President Biden Set To Meet Powell To Address Inflation — How Will Stock Market Respond?
Following the long Memorial Day weekend, all eyes will be on the May 31 meeting between President Joe Biden and Fed Chairman Jerome Powell, which aims to address four-decade high inflation rates.
In a Wall Street Journal op-ed on May 30, Biden outlined a three-part plan to address inflation, saying he agrees with the Fed’s assessment that fighting it is “our top economic challenge right now.”
Biden’s plan also notes that reducing the cost of everyday goods can be attainable “by fixing broken supply chains, improving infrastructure, and cracking down on the exorbitant fees that foreign ocean freight companies charge to move products.”
Biden also wrote that while he welcomes debate on his plan to tackle inflation, he has a very different approach from Congressional Republicans, led by Sen. Rick Scott, “whose plan would raise taxes on people making less than $100,000 and require that Congress reauthorize bedrock programs like Medicare, Social Security and Medicaid every five years.”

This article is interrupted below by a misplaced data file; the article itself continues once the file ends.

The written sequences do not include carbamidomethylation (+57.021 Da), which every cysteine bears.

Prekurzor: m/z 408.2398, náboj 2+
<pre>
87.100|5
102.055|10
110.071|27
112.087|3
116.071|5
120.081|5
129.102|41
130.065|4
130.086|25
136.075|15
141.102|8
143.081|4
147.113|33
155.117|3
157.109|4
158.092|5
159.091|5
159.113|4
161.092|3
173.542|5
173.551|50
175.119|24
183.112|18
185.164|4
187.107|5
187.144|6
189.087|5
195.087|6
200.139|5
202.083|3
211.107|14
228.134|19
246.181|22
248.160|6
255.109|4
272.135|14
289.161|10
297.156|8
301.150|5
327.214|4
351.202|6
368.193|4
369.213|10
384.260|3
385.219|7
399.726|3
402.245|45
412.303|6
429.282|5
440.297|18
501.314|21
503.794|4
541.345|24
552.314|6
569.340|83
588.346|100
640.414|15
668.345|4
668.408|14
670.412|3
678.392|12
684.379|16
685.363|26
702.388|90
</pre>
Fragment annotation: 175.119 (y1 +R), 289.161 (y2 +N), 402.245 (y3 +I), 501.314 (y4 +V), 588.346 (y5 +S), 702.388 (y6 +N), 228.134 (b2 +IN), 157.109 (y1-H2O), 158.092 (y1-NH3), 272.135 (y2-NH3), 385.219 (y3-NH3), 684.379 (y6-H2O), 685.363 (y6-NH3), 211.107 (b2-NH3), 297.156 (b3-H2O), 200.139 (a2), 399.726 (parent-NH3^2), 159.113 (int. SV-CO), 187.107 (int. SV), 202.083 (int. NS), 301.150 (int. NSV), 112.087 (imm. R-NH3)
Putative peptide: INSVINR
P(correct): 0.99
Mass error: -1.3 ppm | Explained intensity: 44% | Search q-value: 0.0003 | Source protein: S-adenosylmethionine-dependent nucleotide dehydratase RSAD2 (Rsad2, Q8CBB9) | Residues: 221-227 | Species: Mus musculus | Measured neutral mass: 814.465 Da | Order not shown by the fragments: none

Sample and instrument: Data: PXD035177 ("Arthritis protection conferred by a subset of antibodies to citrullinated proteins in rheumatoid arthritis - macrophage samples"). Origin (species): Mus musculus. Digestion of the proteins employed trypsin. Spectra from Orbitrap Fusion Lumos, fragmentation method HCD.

Indeed, Sen. Scott has his own plan, outlined on his website, in which he aims to “shrink the federal government, reduce the government workforce by 25% in 5 years, sell government buildings and assets, and get rid of the old, slow, closed, top-down, government-run-everything system we have today.”
On May 27, the personal consumption expenditures price index (PCE) showed that it had increased 6.3% in April from one year ago, reflecting increases in both goods and services, with energy prices increasing a staggering 30.4% and food prices increased 10%.
To address the soaring inflation and in a widely anticipated move on May 4, the Federal Reserve said it will raise interest rates by half a percentage point. It will start reducing its holdings of Treasury securities, agency debt and agency mortgage-backed securities on June 1.
Following the market’s pre-holiday weekend rally — with the Dow Jones Industrial Average, S&P 500 and Nasdaq Composite all rising more than 6% — things have cooled off so far Tuesday ahead of the Biden-Powell meeting, as U.S. stock index futures edged lower due to rising bond yields, MarketWatch reports.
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